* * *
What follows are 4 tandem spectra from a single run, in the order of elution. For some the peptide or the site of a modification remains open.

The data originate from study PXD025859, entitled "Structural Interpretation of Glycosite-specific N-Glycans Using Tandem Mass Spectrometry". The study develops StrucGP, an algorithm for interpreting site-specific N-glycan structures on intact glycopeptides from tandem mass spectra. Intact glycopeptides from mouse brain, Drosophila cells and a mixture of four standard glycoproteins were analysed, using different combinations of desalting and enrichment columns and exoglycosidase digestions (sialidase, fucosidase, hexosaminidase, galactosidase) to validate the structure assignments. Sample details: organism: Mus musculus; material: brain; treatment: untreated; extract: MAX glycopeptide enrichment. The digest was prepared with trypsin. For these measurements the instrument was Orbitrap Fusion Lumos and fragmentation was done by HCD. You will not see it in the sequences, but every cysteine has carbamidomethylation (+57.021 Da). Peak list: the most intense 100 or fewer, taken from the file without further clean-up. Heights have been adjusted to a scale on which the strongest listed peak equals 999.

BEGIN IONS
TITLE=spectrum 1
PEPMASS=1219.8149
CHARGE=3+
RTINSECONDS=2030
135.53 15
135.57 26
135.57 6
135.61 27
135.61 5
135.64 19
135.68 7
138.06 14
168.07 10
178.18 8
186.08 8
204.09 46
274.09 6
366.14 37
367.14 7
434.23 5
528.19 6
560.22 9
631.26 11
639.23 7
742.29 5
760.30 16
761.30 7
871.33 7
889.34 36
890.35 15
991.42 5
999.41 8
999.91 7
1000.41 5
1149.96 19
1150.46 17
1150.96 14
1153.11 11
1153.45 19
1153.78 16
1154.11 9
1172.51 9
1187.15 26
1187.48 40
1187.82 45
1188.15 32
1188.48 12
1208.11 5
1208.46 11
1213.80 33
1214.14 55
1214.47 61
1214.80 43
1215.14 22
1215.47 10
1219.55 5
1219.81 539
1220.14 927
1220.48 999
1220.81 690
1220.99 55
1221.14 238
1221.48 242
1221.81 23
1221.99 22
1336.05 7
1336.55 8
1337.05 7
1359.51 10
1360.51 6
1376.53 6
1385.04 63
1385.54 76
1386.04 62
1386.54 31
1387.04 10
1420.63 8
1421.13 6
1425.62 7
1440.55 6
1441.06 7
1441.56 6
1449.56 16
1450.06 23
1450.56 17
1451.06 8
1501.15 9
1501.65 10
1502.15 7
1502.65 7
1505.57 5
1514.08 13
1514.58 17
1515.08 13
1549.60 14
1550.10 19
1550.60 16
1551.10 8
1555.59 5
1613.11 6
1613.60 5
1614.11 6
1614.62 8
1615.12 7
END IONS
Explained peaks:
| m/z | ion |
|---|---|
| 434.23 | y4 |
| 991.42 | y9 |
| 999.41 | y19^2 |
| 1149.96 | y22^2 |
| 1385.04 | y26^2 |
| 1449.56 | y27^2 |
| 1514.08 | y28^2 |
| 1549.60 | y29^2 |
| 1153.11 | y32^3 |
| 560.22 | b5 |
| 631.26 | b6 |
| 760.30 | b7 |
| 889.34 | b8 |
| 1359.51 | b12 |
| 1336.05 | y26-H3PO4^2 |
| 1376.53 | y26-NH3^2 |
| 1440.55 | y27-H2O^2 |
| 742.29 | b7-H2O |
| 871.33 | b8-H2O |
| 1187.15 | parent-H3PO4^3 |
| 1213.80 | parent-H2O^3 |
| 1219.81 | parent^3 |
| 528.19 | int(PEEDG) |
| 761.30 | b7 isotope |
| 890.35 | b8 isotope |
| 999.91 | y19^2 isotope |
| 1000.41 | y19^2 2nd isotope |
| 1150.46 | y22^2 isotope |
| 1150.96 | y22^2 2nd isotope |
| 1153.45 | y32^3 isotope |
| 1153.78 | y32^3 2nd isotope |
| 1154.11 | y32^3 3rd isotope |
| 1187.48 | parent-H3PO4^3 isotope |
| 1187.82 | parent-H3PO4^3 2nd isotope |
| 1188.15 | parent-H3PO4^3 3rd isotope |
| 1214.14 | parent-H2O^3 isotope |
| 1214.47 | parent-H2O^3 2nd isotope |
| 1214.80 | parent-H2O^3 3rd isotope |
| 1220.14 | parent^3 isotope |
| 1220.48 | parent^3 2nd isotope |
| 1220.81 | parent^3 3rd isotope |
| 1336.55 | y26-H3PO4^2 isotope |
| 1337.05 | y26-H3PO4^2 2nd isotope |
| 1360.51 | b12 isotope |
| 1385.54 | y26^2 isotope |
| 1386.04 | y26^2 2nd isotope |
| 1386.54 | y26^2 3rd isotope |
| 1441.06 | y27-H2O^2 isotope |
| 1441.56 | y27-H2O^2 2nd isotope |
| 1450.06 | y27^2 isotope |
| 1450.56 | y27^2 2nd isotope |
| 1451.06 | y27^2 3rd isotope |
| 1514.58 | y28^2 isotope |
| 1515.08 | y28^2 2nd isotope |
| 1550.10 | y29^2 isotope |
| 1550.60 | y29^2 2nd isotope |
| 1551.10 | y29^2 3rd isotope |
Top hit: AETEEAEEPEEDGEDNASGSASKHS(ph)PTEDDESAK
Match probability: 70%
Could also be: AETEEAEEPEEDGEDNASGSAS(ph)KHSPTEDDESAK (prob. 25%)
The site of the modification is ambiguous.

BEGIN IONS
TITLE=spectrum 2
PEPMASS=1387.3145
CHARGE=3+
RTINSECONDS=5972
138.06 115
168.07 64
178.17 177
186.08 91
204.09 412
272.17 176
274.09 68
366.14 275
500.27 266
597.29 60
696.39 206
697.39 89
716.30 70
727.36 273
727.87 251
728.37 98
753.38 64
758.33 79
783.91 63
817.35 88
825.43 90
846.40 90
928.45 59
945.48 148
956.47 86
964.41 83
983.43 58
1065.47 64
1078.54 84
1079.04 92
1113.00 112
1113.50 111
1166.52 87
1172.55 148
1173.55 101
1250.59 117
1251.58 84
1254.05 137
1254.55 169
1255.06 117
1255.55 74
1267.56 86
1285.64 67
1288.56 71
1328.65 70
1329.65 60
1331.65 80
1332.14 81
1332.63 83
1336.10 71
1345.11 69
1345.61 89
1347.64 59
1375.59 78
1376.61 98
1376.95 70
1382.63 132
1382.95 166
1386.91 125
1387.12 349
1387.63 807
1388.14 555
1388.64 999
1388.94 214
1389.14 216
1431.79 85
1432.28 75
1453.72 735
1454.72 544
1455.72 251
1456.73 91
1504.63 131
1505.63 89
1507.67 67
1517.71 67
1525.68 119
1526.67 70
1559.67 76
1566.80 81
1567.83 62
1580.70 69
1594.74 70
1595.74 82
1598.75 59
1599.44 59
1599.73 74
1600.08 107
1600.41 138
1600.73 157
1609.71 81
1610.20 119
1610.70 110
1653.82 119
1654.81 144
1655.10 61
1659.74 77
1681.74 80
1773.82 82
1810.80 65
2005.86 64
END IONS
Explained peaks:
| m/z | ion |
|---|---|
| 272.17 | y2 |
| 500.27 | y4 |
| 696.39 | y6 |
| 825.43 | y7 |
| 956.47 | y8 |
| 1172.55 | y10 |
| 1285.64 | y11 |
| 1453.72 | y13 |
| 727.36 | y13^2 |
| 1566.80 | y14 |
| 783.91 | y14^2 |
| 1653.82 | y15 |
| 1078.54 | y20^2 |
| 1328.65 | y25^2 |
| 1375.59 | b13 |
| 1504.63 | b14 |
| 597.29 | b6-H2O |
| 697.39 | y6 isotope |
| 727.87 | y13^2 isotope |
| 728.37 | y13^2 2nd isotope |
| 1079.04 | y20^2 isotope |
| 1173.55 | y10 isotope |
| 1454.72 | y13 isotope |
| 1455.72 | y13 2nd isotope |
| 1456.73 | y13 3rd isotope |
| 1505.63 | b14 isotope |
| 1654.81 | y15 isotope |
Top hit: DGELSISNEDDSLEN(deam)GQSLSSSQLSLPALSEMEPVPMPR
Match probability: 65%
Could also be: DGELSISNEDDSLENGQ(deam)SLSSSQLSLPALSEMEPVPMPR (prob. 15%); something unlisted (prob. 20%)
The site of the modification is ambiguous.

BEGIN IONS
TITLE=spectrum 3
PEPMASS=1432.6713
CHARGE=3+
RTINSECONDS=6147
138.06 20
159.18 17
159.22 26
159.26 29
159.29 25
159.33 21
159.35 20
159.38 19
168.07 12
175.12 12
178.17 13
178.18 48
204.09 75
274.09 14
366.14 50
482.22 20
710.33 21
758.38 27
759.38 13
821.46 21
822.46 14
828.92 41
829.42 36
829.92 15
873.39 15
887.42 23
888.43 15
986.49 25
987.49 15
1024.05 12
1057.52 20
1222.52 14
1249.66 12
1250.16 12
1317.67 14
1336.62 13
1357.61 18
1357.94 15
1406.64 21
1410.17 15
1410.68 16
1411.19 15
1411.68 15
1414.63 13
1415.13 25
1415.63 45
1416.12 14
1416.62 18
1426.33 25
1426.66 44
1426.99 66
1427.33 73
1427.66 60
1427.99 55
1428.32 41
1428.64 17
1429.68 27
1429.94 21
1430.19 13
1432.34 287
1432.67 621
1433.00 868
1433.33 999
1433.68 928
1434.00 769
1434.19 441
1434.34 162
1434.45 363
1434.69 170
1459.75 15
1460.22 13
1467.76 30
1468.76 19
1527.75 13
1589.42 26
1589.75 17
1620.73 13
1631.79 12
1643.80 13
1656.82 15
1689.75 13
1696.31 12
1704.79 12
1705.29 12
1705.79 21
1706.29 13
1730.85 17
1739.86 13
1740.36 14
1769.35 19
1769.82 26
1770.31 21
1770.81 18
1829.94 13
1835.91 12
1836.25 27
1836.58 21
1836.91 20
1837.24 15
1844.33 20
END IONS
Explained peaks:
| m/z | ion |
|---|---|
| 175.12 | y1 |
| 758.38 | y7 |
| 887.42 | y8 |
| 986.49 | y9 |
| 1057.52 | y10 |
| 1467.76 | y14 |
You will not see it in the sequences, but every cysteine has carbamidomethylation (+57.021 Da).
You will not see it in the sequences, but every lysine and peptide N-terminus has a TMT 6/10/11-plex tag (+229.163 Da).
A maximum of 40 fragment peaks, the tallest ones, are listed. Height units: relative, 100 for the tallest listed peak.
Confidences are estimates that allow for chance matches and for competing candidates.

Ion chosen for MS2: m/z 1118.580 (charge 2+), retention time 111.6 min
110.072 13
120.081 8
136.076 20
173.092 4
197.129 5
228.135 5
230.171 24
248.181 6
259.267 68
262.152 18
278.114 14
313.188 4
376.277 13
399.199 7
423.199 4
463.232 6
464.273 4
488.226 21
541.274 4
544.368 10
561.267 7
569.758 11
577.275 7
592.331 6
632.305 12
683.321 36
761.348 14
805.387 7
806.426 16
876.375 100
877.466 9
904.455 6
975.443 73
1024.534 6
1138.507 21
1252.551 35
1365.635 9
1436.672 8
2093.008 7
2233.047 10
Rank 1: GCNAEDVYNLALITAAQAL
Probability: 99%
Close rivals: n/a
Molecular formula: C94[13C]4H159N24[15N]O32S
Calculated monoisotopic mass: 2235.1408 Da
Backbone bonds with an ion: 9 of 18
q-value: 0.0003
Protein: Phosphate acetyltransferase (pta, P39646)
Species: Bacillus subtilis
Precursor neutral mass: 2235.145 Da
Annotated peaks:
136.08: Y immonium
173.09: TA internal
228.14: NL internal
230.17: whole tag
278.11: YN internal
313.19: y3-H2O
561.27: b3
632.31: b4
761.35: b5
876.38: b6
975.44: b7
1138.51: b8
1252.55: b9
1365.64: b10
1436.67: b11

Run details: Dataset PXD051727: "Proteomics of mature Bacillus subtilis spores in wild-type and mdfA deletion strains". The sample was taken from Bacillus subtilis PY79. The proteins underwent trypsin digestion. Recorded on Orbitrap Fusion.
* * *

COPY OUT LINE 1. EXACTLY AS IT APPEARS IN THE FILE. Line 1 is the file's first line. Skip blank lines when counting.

What follows are 4 tandem spectra from a single run, in the order of elution. For some the peptide or the site of a modification remains open.